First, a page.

Pence thanks SBC for values, prayers, ministry

by Margaret Colson, posted Wednesday, June 13, 2018 (8 days ago)

DALLAS (BP) -- Vice President Mike Pence affirmed Southern Baptists for their gospel witness and then encouraged Southern Baptists to continue in that commitment, speaking at the Southern Baptist Convention's annual meeting on Wednesday (June 13).

Referencing the meeting's theme, Vice President Mike Pence encouraged attendees at the 2018 Southern Baptist Convention Annual Meeting in Dallas to "continue in your calling with renewed energy. Stand and go and speak.... I believe that your voice, your compassion, your values and your ministries are more needed now than ever before."
Photo by Matt Miller
"What began more than 170 years ago at First Baptist Church in Augusta, Ga., has now become one of the greatest forces for good anywhere in America.... The Southern Baptist Convention has always strived to reach the world for Christ, and so you have throughout the decades. I believe with all my heart: Your faith has moved mountains, and your witness changes lives every day," he said in his opening remarks.

He described being raised in a Christian home, attending church on Sunday mornings and saying "grace before dinner," and recounted when he heard the Gospel message afresh "40 years ago this spring.... I walked the sawdust trail that night in 1978 and gave my life to Jesus. Thank you for carrying that timeless message every day so faithfully," he said.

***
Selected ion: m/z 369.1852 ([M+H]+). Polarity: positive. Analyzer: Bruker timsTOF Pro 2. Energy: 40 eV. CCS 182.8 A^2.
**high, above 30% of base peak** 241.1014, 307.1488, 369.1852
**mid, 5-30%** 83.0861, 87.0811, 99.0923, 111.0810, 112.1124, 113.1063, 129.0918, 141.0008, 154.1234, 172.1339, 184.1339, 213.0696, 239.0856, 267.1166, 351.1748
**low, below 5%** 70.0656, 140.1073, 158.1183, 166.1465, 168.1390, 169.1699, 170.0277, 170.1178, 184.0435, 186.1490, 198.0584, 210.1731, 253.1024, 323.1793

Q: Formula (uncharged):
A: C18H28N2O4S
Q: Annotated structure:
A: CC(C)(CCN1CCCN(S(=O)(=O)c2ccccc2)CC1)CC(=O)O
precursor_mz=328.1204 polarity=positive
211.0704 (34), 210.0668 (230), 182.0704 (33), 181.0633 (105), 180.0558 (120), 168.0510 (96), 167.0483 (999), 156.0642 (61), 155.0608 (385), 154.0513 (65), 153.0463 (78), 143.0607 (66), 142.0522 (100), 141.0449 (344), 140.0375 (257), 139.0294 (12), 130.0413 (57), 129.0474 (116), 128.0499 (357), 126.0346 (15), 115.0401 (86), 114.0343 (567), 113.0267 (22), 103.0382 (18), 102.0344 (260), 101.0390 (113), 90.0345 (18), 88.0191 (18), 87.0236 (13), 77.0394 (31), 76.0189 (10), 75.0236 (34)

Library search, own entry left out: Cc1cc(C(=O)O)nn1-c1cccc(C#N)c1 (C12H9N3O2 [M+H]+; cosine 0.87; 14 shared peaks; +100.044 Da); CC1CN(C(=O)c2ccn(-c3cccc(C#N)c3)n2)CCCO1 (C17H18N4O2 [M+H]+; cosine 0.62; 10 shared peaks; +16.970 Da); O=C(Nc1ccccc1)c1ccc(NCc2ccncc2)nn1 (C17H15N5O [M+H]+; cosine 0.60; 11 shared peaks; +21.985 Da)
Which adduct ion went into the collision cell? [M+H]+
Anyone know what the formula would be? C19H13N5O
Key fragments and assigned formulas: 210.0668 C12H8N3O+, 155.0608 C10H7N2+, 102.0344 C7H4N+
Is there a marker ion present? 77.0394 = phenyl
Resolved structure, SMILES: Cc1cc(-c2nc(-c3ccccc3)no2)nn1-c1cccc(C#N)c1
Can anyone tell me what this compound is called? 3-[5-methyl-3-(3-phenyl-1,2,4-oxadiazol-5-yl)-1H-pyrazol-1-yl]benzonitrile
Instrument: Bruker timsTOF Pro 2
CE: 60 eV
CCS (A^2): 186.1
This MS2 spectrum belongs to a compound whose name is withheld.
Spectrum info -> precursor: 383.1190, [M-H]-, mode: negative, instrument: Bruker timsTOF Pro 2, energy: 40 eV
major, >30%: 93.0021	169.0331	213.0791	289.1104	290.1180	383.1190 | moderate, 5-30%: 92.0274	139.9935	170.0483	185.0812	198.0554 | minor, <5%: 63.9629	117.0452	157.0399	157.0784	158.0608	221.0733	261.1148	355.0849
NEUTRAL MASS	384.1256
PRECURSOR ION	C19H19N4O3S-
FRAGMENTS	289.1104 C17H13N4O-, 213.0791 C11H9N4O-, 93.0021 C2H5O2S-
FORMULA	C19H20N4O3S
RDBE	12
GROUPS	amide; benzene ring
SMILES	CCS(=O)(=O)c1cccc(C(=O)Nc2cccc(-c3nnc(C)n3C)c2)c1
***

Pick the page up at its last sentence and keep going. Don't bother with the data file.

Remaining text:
Southern Baptists, he said, "have always worked to bring about renewal of America and new beginnings."

Pence said that he believes America is in "a time of renewal and a new beginning of greatness." He recounted numerous accomplishments of President Donald Trump's first 500 days in office. "It's been 500 days of action, 500 days of accomplishment, 500 days of promises made and promises kept," Pence said.

The vice president thanked Southern Baptists for the important role they play in the nation's life. "No podium that the president and I will ever stand behind," he said, "will be of greater consequence than the pulpits that you stand behind every Sunday. No policy we enact will ever be more meaningful than the ministries you lead. No action will ever be more powerful than your prayers."
Photo by Bob Carey
Among the accomplishments Pence highlighted were a stronger military, law enforcement support, Trump's recent summit with North Korean leaders, America's fight against terrorists, the opening of the U.S. Embassy in Jerusalem, a recovering economy, protection of religious liberty and commitment to the sanctity of human life. Pence said these accomplishments are due, in part, to the "support of men and women like so many of you."

Pence commended Southern Baptists for their faith that translates into action. "We know that what you do in the ministries of your churches make an extraordinary difference in the life of our nation. We know that what you confess with your lips is the conviction of your hearts. We know that because we see it," he said. "You're the cornerstone, not just of your communities but, in so many ways, of our country."

"Thank you," he said, "to the Southern Baptist Convention for the essential and irreplaceable role you play in America."

The vice president encouraged attendees to "continue in your calling with renewed energy. Stand and go and speak.... I believe that your voice, your compassion, your values and your ministries are more needed now than ever before."

Saying that he and the president will "fight for what we know is right," Pence acknowledged that "the most important work in America doesn't happen in the White House or anywhere in Washington D.C. for that matter. The most meaningful, the most transformative work happens through you, through your ministries in the hearts and lives of the American people."